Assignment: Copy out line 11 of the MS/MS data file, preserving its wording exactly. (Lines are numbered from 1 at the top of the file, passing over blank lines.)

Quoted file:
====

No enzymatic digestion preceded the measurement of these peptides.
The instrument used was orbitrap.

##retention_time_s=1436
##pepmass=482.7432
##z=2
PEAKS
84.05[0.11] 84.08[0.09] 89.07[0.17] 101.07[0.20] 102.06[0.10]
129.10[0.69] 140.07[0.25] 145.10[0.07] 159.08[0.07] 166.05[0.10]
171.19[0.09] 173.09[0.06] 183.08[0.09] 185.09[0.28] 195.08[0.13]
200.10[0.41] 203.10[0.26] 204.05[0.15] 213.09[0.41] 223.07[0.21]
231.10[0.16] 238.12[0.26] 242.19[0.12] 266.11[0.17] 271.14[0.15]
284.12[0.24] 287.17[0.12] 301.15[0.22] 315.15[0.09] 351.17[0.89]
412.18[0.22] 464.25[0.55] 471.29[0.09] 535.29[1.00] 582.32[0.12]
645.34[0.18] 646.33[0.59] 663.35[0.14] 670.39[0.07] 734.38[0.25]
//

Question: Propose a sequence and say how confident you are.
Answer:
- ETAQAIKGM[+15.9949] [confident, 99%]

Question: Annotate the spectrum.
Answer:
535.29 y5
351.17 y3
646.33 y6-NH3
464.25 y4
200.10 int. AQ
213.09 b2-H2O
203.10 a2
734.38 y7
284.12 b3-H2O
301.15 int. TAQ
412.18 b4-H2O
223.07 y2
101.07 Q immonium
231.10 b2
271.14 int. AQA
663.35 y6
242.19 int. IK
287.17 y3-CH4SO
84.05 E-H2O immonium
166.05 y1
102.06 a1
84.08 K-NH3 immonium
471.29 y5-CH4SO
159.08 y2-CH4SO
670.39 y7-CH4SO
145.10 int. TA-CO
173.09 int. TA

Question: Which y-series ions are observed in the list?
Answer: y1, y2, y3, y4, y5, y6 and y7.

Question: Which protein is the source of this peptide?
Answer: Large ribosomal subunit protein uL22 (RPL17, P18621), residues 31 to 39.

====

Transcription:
231.10[0.16] 238.12[0.26] 242.19[0.12] 266.11[0.17] 271.14[0.15]